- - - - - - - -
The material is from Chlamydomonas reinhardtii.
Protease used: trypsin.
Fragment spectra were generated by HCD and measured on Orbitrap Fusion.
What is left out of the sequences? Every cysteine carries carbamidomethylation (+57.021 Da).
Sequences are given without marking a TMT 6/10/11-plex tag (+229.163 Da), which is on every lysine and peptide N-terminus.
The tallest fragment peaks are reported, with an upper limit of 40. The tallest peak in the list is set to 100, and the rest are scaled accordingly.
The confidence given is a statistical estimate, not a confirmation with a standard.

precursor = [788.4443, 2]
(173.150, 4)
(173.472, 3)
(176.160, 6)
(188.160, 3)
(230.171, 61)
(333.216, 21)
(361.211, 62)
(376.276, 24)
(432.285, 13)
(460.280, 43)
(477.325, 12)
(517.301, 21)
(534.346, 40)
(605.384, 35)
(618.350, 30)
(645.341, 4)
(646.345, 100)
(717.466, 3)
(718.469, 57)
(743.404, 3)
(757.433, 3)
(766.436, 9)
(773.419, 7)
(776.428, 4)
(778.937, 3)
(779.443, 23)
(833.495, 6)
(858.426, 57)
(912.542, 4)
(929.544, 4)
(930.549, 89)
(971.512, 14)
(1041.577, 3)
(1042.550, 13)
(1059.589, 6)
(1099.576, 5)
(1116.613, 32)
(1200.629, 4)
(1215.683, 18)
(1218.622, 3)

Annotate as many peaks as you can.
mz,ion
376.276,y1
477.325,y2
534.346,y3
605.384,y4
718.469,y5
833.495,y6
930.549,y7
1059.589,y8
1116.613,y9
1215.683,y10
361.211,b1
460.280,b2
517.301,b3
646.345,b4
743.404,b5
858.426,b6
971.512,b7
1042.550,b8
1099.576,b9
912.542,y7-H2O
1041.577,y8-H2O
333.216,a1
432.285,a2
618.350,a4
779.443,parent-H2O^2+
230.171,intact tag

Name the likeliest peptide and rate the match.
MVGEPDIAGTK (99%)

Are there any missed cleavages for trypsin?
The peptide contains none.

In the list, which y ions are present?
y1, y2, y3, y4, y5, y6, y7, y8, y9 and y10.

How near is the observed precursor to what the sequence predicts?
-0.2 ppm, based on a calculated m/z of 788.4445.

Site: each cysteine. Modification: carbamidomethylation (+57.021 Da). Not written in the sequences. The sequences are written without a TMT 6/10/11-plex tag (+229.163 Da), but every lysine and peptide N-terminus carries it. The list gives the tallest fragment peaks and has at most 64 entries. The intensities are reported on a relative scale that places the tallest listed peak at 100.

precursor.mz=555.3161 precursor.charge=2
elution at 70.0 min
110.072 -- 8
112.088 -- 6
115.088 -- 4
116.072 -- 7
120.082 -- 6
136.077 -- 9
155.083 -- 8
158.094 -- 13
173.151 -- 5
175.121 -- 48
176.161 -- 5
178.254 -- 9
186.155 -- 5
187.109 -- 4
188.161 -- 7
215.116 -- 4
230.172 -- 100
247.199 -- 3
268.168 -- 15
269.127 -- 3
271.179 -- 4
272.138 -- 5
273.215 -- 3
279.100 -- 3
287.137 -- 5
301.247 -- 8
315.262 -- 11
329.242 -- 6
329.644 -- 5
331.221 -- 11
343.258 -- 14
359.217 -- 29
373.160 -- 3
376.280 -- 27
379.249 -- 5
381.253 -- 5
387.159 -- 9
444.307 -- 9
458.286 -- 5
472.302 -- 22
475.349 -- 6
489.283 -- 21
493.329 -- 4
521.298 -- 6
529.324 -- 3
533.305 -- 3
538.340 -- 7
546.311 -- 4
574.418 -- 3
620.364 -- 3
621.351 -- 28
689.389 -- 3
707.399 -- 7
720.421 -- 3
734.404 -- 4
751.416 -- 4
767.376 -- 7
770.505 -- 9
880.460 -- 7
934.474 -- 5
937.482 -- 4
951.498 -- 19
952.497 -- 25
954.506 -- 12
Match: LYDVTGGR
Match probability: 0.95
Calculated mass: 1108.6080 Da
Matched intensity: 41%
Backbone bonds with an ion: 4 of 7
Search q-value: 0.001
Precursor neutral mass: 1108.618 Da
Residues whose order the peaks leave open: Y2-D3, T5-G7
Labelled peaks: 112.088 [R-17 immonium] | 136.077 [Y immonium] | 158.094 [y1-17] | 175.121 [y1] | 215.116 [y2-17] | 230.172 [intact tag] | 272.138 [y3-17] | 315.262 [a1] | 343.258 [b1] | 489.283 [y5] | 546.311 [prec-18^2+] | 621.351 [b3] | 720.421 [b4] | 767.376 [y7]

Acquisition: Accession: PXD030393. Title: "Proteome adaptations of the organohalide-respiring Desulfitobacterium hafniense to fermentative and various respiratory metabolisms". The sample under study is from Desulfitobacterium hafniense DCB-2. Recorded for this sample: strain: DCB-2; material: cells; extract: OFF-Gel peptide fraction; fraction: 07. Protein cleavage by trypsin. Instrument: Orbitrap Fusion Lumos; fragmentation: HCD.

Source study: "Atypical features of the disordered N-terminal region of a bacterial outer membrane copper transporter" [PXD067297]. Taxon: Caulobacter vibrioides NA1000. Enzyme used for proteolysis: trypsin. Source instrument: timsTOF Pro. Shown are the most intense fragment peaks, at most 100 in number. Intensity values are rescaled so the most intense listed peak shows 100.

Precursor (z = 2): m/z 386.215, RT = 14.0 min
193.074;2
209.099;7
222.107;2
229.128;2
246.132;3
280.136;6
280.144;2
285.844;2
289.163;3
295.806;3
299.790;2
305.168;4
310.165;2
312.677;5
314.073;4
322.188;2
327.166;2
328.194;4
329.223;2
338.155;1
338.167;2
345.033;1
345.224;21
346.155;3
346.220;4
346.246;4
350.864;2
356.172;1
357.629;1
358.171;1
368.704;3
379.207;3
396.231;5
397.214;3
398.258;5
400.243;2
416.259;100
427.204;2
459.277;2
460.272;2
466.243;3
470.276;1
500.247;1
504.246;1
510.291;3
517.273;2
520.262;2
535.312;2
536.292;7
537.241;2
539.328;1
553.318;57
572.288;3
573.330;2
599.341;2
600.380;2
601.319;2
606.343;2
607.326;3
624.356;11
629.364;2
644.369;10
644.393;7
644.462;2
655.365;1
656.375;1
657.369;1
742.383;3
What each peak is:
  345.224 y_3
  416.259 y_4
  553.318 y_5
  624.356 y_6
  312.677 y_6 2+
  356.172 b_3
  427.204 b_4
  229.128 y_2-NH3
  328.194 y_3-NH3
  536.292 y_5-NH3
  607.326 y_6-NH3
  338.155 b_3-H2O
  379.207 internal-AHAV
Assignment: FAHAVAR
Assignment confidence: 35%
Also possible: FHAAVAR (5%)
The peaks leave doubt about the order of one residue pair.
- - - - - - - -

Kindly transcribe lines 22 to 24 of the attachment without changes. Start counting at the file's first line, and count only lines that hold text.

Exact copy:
(605.384, 35)
(618.350, 30)
(645.341, 4)